galleons first visited Estero San Jose at the mouth of the
Rio San Jose to obtain fresh water near the end of their
lengthy voyages from the Philippines to Acapulco in the
late 17th and early 18th centuries. As pirate raids along
the coast between Cabo San Lucas and La Paz became a problem,
the need for a permanent Spanish settlement at the tip of
the cape became increasingly urgent. The growing unrest
among the Guaycura and Pericu Indians south of Loreto also
threatened to engulf mission communities to the north. As
a result, the Spanish were forced to send armed troops to
the Cape region to quell the Indian uprisings in 1723, 1725
1730, Jesuit Padre Nicholas Tamaral traveled south from
Mission La Purisima and founded Mission San Jose del Cabo
on a mesa overlooking the Rio San Jose some 5 km. north
of the current town site. Due to the overwhelming presence
of mosquitoes at this site, Tamaral soon moved the mission
to the mouth of the estuary on a rise flanked by Cerro del
Vigia and Cerro de la Cruz.Tamaral and the Pericus got along
fine until he pronounced an injunction against Polygamy,
a long tradition in Pericu society. After Tamaral punished
a Pericu Shaman for violating the anti-polygamy decree,
the Indians rebelled and burned both the San Jose and Santiago
missions in October of 1734. Tamaral was killed in the attack.
Shortly thereafter the Spanish established a presidio, which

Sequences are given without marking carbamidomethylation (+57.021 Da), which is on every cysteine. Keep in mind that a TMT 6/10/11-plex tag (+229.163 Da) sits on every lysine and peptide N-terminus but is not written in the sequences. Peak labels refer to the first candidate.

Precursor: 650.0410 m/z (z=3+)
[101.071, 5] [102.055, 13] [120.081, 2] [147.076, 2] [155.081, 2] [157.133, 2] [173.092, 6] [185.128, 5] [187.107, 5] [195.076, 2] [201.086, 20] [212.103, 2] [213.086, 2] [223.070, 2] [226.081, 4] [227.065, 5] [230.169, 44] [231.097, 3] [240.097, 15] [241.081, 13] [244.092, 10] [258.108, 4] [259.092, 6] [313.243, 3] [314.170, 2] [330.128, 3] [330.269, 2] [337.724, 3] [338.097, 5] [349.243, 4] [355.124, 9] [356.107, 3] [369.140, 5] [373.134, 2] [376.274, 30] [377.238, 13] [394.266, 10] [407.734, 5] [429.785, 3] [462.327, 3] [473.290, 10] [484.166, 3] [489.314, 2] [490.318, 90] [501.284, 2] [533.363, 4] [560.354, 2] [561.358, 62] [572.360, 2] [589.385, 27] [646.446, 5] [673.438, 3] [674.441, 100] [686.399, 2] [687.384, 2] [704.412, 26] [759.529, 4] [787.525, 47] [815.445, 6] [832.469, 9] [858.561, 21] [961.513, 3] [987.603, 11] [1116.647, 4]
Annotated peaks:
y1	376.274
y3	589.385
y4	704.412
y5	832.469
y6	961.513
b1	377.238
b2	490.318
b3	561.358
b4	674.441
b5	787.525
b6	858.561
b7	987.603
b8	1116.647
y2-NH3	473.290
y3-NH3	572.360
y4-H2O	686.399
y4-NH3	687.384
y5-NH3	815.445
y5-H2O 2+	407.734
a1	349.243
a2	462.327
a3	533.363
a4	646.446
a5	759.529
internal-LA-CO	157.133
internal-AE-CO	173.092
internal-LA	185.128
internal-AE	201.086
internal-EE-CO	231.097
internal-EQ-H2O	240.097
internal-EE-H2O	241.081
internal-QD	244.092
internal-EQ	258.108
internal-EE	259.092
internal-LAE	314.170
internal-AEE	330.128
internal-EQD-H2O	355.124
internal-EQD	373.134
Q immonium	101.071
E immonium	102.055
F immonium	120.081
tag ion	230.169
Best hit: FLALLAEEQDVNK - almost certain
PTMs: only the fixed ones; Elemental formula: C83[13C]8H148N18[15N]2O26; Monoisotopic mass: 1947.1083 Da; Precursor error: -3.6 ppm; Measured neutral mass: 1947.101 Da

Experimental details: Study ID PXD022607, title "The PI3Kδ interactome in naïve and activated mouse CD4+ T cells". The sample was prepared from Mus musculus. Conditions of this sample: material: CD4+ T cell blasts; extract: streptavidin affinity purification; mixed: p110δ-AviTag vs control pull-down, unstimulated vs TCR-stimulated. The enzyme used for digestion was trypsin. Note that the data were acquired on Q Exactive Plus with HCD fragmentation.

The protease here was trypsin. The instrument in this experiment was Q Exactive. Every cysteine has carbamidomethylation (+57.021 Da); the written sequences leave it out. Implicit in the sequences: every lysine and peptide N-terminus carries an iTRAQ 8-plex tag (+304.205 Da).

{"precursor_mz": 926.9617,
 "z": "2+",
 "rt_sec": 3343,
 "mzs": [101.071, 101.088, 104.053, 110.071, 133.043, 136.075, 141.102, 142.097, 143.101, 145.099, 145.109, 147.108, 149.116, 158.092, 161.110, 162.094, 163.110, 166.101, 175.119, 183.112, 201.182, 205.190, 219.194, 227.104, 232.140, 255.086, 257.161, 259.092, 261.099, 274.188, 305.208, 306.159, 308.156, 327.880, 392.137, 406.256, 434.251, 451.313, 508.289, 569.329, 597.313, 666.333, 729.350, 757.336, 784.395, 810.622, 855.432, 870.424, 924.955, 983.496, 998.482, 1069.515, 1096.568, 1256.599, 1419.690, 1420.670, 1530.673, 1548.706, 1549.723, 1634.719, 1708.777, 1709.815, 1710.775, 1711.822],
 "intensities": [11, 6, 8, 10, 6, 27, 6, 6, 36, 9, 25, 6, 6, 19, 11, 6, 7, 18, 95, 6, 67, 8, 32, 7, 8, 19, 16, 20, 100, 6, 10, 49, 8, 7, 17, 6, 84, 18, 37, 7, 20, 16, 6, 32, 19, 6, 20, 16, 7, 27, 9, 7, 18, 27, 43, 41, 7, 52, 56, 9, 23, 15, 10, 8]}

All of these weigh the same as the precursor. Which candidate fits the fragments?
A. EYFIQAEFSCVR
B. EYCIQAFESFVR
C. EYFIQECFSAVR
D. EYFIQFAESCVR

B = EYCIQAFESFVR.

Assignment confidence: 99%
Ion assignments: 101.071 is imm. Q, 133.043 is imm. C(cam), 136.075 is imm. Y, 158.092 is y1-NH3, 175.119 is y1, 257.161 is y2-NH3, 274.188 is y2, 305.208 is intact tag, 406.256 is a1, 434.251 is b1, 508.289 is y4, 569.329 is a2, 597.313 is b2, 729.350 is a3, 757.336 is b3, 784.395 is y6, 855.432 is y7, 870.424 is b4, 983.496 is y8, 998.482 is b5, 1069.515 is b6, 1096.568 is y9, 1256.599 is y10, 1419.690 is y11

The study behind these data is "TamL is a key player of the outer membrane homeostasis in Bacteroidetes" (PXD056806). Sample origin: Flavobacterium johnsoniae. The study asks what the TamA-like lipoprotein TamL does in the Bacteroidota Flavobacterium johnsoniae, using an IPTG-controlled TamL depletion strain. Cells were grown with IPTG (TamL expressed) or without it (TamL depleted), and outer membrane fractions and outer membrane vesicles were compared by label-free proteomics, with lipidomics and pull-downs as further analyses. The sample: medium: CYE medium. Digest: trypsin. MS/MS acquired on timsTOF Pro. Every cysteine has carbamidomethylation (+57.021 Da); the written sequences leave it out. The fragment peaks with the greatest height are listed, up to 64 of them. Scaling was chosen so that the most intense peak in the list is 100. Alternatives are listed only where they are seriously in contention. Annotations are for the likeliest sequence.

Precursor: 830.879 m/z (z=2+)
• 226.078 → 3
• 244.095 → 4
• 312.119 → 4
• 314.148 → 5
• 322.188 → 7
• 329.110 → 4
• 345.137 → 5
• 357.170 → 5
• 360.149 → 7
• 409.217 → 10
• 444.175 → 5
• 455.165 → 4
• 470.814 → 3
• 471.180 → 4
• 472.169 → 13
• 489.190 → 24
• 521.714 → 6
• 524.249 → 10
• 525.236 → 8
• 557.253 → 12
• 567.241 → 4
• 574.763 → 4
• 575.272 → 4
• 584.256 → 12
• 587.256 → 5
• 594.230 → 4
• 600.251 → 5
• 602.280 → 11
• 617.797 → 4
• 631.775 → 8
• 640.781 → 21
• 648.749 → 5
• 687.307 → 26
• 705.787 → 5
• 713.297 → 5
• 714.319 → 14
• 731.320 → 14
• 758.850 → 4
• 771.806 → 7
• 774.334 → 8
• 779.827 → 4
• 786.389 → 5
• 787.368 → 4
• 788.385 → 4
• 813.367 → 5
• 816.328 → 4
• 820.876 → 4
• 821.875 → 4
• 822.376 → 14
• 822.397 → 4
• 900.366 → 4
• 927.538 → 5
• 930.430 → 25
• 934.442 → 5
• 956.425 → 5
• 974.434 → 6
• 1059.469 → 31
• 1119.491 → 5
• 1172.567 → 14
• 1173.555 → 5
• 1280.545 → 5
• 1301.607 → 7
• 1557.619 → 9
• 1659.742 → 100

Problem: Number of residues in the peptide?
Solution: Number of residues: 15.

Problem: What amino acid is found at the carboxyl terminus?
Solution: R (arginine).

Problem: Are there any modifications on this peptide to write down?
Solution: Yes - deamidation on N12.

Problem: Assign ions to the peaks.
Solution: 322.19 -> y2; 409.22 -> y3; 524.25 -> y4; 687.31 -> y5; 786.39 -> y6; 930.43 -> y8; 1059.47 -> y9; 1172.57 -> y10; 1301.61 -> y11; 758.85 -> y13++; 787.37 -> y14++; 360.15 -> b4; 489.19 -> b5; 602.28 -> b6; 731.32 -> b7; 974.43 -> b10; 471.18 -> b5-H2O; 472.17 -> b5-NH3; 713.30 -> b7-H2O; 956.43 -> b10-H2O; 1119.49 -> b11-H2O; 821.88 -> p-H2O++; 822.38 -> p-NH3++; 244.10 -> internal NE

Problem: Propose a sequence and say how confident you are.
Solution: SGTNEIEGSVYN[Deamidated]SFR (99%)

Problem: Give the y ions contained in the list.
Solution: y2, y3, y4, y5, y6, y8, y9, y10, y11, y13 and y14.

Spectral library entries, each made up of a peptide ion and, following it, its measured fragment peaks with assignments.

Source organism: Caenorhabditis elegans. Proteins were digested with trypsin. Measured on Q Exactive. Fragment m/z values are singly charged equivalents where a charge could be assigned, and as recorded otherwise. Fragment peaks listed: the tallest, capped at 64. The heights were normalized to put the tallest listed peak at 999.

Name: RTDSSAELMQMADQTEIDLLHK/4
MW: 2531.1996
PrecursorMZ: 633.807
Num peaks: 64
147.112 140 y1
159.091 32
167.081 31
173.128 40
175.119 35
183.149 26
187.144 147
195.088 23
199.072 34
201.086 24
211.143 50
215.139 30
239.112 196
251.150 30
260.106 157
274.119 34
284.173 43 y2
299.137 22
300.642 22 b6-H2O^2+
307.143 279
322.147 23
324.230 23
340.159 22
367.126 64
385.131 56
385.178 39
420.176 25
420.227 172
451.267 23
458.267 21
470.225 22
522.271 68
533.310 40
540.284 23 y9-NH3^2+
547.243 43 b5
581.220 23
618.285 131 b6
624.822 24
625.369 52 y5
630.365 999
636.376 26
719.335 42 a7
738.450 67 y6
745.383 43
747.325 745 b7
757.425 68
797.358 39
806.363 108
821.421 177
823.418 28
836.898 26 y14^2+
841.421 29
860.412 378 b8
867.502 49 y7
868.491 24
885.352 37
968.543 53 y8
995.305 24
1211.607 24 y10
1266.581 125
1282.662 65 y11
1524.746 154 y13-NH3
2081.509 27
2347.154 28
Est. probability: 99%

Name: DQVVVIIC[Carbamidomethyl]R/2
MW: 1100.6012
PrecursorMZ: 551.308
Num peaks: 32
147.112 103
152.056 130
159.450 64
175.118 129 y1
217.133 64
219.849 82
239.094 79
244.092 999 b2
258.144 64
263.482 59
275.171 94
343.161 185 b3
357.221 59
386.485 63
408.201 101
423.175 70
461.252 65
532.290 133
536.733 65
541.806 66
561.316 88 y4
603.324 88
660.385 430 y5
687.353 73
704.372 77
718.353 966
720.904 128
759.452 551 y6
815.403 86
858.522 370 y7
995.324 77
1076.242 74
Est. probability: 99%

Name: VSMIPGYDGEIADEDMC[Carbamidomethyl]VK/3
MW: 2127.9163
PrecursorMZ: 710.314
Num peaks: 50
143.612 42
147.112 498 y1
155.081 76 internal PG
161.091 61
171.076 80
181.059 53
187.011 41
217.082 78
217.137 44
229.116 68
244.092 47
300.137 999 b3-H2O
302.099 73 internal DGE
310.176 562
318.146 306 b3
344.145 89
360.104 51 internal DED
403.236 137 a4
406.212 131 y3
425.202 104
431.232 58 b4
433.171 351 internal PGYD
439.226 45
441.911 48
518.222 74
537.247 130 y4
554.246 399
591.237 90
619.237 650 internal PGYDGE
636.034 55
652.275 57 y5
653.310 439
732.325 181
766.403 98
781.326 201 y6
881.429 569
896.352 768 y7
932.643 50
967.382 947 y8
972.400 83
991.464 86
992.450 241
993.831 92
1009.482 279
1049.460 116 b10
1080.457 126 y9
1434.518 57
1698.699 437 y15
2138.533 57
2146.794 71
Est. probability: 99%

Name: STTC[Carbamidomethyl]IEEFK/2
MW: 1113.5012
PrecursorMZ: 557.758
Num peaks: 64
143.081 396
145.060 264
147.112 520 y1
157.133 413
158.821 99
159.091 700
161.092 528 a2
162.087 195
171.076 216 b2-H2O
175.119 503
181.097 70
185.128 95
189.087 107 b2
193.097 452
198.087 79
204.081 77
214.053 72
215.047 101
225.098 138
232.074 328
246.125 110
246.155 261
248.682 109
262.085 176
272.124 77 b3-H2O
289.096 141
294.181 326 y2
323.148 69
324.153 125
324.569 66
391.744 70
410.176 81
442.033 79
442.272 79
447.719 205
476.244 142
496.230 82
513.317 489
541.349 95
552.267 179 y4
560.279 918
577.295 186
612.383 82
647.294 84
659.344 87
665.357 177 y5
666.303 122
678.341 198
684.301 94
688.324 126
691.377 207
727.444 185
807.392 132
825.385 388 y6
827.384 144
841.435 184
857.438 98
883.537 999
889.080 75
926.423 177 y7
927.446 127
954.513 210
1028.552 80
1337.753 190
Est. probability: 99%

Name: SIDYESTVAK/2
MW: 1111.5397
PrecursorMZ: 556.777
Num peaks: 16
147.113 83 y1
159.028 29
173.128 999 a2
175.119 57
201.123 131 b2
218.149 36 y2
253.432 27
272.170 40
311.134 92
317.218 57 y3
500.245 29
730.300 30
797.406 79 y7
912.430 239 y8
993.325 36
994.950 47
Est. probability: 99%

served the dual purpose of protecting the community from
insurgent Indians and the estuary from English pirates.
1767, virtually all the Indians in the area had died either
of European diseases or in skirmishes with the Spanish.
mission Indians were moved to missions farther north, but
San Jose del Cabo remained an important Spanish military
outpost until the mid-19th century when the presidio was
turned over to Mexican nationals.
the Mexican American War (1846-48), marines from the U.S.
frigate Portsmouth briefly occupied the city. A bloody siege
ensued and the Mexicans prevailed under the leadership of
Mexican Naval officer Jose Antonio Mijares. Plaza Mijares,
San Jose's town Plaza is named to commemorate his victory.
As mining in the Cape Region gave out during the late 19th
and early 20th centuries, San Jose del Cabo lost population
along with the rest of the region. A few farmers and began
trickling into the San Jose area in the 30s and in 1940
the church was rebuilt.
Jose del Cabo remained largely a backwater until the Cape
began attracting sportfishers and later the sun-and-sand-set
in the '60s and '70s. Since the late 1970s, FONATUR (Foundation
Nacional de Fomento del Turismo or National Foundation for
Tourism Development) has sponsored several tourist development
projects along San Jose's shoreline. Fortunately, the developments
have done little to change San Jose's Spanish colonial character.
Local residents take pride in restoring the towns 18th century
architecture and preserving its quiet, laid back ambiance.
November of 1993, a severe storm wreaked havoc on beachside
condos near San Jose del Cabo but the town itself suffered
little damage. Today, San Jose del Cabo provides a welcome
respite from the busy, fiesta atmosphere found twenty miles
south in Cabo San Lucas.